Kirby Center for the Performing Arts Information
When you see the state-of-the-art facility and experience the classy decor and surroundings of the venue, you might be surprised by how rich and storied the Kirby Center for the Performing Arts’ history is. It was originally built in 1937 and known as the Comerford Theatre, with an Art Deco-Moderne style on Public Square in Wilkes-Barre. The building had an unusual trapezoidal shape that gave it early fame, which was supported by a steel frame and brick construction with a four-bay wide terra cotta and marble front facade. The facade had a stylized ziggurat composition, a central tower, corrugated steel decorations, and a marquee. From this unique and rich design, many fans came to expect high class shows every time they passed through the front doors of the venue.
The idea to build the theatre came about after the success of a Comerford Theatre in Scranton that led to the construction of a new theatre in Wilkes-Barre. The venue’s premiere showing was of Alexander’s Ragtime Band when it opened August 18, 1938. At the time, the venue had a capacity for 2,047 patrons. Ownership of the theatre changed hands to Penn Paramount Company following the 1949 antitrust laws. The venue was briefly closed for repairs in the late 1940s, reopening in September of 1949 as the Paramount Theatre.
The theatre continued to operate until the 1970s as attendance had dropped after the venue was flooded due to Hurricane Agnes. After the venue ceased operations in 1977, it was sold to a new owner who gave the venue occasional use as a concert and boxing venue. Around this time, local businesses formed a group known as “Save the Old Paramount” (S.T.O.P.) that wanted to see the venue returned to its former glory and use. The theatre was such an integral part of the city, that it was an easy decision to add it to the National Register of Historic Places in 1980. But it seemed like these efforts wouldn’t save the venue.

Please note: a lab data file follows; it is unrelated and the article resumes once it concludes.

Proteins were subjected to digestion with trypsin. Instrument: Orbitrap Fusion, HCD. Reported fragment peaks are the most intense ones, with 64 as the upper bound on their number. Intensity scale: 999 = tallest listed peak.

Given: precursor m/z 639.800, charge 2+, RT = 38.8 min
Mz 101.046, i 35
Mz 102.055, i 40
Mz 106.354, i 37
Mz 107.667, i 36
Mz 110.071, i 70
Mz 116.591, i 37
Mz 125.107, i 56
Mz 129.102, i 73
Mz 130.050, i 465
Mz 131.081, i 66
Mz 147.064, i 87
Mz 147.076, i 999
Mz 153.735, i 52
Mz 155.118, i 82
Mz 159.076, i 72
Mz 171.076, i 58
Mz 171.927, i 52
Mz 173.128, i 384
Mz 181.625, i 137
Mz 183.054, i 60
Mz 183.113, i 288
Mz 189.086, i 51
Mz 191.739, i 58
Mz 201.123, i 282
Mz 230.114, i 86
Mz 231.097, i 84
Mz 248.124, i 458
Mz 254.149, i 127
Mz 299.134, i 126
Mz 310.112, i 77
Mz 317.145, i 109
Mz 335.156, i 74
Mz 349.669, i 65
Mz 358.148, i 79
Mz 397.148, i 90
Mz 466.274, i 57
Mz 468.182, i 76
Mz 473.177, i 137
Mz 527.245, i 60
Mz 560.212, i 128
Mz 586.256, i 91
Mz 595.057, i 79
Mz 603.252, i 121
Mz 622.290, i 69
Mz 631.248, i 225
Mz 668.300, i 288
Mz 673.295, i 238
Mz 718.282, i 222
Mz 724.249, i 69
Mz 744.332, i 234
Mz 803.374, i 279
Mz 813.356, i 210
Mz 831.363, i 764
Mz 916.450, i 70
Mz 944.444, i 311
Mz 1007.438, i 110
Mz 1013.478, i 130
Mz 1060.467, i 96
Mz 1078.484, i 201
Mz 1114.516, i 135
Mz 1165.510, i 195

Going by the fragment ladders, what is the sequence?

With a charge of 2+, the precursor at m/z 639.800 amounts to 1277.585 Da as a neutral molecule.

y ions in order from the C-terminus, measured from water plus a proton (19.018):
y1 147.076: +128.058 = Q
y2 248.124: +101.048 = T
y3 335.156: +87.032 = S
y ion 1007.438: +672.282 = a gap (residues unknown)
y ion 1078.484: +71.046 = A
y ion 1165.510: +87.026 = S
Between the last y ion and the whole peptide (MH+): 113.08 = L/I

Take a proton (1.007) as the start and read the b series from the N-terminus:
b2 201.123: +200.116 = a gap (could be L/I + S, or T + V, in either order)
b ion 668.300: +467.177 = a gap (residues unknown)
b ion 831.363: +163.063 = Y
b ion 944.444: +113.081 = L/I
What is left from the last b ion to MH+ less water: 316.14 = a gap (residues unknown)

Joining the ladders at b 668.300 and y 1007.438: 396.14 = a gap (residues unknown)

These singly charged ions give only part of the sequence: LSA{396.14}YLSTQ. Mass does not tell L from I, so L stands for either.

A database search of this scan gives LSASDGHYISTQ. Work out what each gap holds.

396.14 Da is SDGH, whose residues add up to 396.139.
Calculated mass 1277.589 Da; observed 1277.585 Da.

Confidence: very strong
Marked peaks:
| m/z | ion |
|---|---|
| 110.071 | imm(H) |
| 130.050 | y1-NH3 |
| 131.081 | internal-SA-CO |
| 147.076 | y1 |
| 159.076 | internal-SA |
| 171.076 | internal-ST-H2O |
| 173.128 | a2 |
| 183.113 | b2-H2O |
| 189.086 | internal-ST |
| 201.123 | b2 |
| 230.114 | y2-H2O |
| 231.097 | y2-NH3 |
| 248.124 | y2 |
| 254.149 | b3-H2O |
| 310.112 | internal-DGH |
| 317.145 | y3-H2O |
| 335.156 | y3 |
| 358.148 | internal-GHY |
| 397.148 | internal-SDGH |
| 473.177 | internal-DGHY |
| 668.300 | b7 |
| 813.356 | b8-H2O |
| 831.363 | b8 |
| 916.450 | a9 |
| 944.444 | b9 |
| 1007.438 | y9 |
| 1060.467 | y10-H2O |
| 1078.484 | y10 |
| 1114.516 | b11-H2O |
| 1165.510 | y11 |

The facility was mostly vacant during the 80s due to its need for heavy repairs. In 1985, Albert Boscoy, August Simms, and Fred Kirby II raised $3.3 million to restore the theatre. Once the funds were collected, construction began on December 21, 1985, finally reopening on September 19, 1986, as the F.M. Kirby Center for the Performing Arts, after Fred Morgan Kirby.
Ever since then, millions of fans have come to the center to enjoy Broadway productions, concerts, ballet recitals, comedy acts, and more as the old tradition of the original theatre has been restored for the world to enjoy.
See below for more information on the F.M. Kirby Center for the Performing Arts:
Kirby Center for the Performing Arts Parking:
Find out more about parking at the Kirby Center for the Performing Arts.
Read about the ticket guarantee, refunds and strict ticket verification policies.
Kirby Center for the Performing Arts Seating Chart:
View the F.M. Kirby Center for the Performing Arts seating chart and read seating information.